I'd been having contractions off and on for ... well, months, I guess. Mild ones, though. They'd been stepping up in the last week or two, but still nothing quite like I had on several occasions before Marko was born. Every time I had some "real" contractions, John would say, "Maybe you're going into labor!" I would answer, "Not till Friday, I have plans!" On Friday, I was going to be hanging out with some good friends, and there was no way I wanted to miss that. Besides, there was so much that wasn't ready. So I spent last week getting things ready -- following up on my insurance company, writing my birth plan, making a plan with the babysitter, and so on. John said that ideally, I would go into labor Friday night, right after we put Marko to bed.
Friday, I had pretty much everything done, except for some inessentials. But I told John I wasn't going along with his idea of going into labor that night, because we were pretty much out of food and I needed to go shopping on Saturday. So I went to my friends' house as planned, and had a great time. In the afternoon, we took a walk around the neighborhood, chatting, and I had to keep telling them to slow down. I felt fine, but I was having a lot of contractions, and I didn’t really want to encourage them. When we got back, I just had to sit down – even standing up, following the toddler around the yard, was getting the contractions going. Annoying.
By the end of the day I was pretty tired, and I just wanted to get home and relax. My friend said, “Hope you go into labor tonight!” I thought, “No way. Sometime next week. I am NOT ready.”
Everything was ready, I know that. But I didn’t feel ready. I wanted to be done being pregnant, but I didn’t actually feel that uncomfortable, so why rush? And I wanted to see the new baby, but that would happen soon enough, and I was enjoying my one kid in the meantime. But the main thing was, I was beginning to remember what labor was like, and UGH. I wasn’t looking forward to going through that grueling ordeal again, even at home.
So I put Marko to bed that night, and went onto Facebook, posting that I really didn’t mind being pregnant another week. Not half an hour afterward, at about nine, I felt a goosh. My first thought was, “Please no.” But by the time I got to the bathroom, it was clear that my water had definitely broken, and also that I was going to have to change my pants. I told John what had happened, and he was like, “Right on schedule!” But I immediately started freaking out.
First, I was upset because I didn’t want to be in labor. Second, I was upset because I wasn’t in labor. I hadn’t been having any contractions to speak of – maybe two or three in the past hour, and not particularly strong – and I expected those to come first. My mom had an awful time with labor that didn’t get going after her water broke, and in the end it took 36 hours for my little brother to be born … so I was really worried this would happen to me.
I bustled around the house more or less aimlessly, trying to “get stuff ready” and worrying about things I couldn’t get ready at the moment. I was so freaked out I was shaking all over. I had two contractions in the next half hour that seemed to mean business, so that made me feel a little better. I called the midwife, and she said she and her partner would come on over, see how I was doing, and then decide whether to stay all night or go home and come back in the morning. Then I called my mom and freaked out to her on the phone for awhile. She was very happy to hear from me. For once in my life, I was thankful for the time difference – I knew I’d be able to call her at any time during the night. While I was talking to her, I had two more contractions, and these hurt enough that I wanted to kneel down and lean on my bed.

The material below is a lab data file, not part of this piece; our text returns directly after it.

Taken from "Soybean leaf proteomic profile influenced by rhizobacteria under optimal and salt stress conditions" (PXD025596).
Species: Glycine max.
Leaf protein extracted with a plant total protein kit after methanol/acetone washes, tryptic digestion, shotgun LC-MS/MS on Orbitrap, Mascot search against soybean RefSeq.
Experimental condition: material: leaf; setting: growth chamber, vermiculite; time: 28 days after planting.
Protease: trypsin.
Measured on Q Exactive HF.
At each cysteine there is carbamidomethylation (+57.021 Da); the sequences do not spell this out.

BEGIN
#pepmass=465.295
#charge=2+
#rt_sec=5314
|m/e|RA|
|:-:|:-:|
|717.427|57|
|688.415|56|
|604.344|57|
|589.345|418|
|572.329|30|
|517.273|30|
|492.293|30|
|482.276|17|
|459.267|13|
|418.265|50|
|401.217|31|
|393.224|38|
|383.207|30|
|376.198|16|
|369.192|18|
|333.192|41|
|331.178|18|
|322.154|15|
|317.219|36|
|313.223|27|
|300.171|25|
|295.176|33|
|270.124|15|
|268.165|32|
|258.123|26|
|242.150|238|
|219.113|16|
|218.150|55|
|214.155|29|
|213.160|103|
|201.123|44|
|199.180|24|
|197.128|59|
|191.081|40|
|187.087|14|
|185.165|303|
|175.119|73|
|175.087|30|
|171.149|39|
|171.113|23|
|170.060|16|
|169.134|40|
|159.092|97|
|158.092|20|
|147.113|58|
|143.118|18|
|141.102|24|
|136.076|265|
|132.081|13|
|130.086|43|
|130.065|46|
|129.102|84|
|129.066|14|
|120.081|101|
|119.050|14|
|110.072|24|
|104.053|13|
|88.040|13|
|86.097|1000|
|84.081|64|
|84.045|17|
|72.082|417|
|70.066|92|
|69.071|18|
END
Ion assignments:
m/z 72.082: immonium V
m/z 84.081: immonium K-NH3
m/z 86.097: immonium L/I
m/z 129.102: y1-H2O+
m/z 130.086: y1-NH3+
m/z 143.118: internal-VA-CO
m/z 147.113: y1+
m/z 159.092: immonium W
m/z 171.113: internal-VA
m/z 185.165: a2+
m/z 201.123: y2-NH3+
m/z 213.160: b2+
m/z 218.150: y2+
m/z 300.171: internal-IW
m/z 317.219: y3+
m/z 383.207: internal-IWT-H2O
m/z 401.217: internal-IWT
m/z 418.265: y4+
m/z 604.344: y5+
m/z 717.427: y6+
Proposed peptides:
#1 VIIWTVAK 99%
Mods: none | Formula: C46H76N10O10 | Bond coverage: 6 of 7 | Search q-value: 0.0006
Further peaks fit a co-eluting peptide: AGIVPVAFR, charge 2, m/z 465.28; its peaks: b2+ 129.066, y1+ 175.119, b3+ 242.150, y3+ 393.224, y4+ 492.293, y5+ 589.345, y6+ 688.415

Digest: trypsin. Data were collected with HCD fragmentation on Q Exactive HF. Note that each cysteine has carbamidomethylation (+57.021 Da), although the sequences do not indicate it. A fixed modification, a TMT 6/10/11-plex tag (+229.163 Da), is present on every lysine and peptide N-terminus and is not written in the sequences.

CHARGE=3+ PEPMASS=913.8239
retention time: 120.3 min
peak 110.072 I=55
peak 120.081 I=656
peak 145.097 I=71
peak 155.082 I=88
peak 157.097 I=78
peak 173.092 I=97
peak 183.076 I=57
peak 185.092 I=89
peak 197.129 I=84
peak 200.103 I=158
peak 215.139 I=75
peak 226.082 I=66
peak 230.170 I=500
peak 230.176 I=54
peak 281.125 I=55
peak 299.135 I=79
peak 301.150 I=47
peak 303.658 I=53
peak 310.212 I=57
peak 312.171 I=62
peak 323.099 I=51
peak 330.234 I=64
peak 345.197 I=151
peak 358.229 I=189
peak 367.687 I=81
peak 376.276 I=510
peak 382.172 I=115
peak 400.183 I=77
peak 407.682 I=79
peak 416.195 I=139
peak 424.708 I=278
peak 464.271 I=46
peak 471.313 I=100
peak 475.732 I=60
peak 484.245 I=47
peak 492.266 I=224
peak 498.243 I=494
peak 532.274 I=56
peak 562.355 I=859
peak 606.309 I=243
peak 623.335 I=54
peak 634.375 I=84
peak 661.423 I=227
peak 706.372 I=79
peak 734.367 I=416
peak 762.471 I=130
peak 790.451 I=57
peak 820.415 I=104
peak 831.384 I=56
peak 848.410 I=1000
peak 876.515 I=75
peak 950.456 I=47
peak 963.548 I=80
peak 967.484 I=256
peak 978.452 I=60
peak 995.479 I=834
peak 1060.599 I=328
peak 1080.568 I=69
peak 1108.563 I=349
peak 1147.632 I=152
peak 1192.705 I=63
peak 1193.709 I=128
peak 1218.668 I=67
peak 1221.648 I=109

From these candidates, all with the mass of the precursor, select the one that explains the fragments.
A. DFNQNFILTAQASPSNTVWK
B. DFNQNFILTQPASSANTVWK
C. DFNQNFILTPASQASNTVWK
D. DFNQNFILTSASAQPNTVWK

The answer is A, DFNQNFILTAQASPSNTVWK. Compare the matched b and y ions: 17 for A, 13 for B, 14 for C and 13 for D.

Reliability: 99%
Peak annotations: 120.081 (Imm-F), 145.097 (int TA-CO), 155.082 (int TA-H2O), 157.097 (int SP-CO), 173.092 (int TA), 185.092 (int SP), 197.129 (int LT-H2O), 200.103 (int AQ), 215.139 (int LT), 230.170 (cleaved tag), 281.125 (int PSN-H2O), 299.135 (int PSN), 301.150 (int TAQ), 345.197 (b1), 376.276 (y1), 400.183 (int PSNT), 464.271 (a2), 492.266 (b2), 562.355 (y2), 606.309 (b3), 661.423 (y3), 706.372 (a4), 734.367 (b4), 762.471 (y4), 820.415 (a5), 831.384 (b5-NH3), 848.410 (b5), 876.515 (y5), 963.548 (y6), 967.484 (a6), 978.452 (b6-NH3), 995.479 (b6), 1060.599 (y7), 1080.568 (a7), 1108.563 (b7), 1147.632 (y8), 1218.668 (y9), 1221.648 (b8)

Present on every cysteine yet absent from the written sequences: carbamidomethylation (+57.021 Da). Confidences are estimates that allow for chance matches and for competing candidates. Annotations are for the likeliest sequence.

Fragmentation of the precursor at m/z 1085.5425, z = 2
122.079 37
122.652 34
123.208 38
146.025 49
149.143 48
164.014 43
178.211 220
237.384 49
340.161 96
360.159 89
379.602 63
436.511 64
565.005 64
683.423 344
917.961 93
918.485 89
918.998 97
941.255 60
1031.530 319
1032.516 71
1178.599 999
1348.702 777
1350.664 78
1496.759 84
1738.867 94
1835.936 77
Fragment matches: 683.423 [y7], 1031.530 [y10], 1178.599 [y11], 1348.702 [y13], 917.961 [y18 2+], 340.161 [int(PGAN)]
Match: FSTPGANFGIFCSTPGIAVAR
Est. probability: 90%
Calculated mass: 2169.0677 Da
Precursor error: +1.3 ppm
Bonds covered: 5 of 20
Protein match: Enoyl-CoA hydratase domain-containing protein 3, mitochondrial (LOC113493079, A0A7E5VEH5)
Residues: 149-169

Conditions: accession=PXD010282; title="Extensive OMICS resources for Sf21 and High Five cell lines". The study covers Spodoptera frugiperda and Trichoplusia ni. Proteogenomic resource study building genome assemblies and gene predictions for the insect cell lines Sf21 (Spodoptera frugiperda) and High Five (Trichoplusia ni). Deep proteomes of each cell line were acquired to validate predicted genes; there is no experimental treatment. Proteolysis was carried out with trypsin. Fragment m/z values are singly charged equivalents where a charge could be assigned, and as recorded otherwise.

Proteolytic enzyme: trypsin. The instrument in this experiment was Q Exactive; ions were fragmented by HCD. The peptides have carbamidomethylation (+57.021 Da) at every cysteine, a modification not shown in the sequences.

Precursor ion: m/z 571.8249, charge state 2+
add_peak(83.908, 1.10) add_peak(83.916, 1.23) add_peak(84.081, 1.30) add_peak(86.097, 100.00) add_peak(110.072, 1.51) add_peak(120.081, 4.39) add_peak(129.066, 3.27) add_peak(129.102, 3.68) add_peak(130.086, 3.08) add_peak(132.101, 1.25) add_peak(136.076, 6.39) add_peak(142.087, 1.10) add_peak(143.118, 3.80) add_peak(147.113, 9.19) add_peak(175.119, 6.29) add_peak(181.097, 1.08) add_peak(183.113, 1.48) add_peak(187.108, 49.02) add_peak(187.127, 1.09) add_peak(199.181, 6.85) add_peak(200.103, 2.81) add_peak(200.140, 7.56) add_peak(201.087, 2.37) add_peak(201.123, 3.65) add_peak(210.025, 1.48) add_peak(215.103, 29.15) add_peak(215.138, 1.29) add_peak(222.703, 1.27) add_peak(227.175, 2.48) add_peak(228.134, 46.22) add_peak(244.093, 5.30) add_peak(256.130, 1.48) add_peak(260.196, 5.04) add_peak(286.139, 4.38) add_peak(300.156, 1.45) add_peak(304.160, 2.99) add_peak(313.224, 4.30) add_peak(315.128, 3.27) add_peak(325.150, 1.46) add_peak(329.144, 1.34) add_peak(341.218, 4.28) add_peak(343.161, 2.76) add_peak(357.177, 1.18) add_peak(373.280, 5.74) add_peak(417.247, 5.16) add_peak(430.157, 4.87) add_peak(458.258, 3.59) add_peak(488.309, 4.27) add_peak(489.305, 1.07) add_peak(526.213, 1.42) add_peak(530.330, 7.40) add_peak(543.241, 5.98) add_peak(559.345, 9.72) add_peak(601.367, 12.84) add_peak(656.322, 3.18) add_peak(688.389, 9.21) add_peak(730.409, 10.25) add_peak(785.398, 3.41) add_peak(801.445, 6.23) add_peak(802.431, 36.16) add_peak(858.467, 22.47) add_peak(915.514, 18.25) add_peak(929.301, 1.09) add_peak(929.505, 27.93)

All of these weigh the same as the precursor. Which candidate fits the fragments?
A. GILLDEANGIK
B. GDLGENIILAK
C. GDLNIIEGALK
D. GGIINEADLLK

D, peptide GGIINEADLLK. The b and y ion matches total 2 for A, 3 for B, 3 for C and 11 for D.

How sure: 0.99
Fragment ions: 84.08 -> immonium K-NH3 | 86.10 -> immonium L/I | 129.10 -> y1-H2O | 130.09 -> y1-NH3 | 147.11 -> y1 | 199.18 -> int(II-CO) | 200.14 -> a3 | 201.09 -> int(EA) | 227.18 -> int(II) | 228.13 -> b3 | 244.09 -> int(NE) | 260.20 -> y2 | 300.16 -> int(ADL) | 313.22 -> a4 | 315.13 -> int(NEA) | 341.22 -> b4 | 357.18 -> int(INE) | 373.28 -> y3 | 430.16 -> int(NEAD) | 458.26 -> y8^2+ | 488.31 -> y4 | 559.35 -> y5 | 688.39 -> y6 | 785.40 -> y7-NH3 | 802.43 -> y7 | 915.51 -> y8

The midwives arrived about ten and took a listen to the baby. All was well, but they weren’t quite sure of his position and thought he might be posterior. My back was killing me during contractions, so I thought they might be right. I was so worried that, with my water broken, he wouldn’t be able to rotate easily. So I kept on my feet after that, leaning forward over the table with every contraction. The midwives were just shooting the breeze, trying to decide whether they should go grab something to eat before coming back, and one asked, “How far apart are those contractions, ten minutes?” By this point I was timing them on my cellphone. “About every five!” I answered. A few contractions later they were every three minutes. I started commenting that this was not very much fun, that I was remembering now that I don’t LIKE being in labor, that these really actually hurt and I wasn’t looking forward to “real labor.” But I was still being kind of casual and humorous, so I’m sure I didn’t seem serious. I had John there by now with each contraction, rubbing my back. Sometimes he would jiggle and shake the muscles of my back and hips, and that felt really good – it forced them to relax.
This whole time I kept feeling all constipated and going in and out of the bathroom. One of the midwives got nervous and asked if I was pushing the baby out in there! I was like, “No, I’m quite sure I’m just constipated.” (Ha ha.) That feeling of pressure just kept getting worse and worse, but I wasn’t able to go.
At this point (probably about 11), the midwives’ chitchat was annoying me and I went into the bedroom. They just followed me, though, which hadn’t been my intent. They kept talking about how I was nearly there, trying to ask me about what position I might like to try for pushing, and I was like, “They’re crazy. I’m nowhere near there yet.” (Ha ha.) Between contractions, I felt perfectly clearheaded, unemotional, and normal. I knew transition involved feeling panicky and despairing, so I knew I was far from there. I did feel sick to my stomach, but other than that didn’t feel like I was anywhere near transition. The contractions themselves were getting a lot worse, though, so I was moaning through them. I had decided that I was NOT wasting my time trying to look like I was handling things well, and I was just going to make whatever noise I wanted. (Quietly, though, so I wouldn’t wake Marko!) I wasn’t timing anything anymore, but I could tell the contractions were getting longer and the breaks were getting shorter. The midwives talked me into taking off my underwear because they were afraid I wouldn’t get it off in time to get the baby out! I thought this was silly, but went along with it because I figured I wouldn’t want to move later on.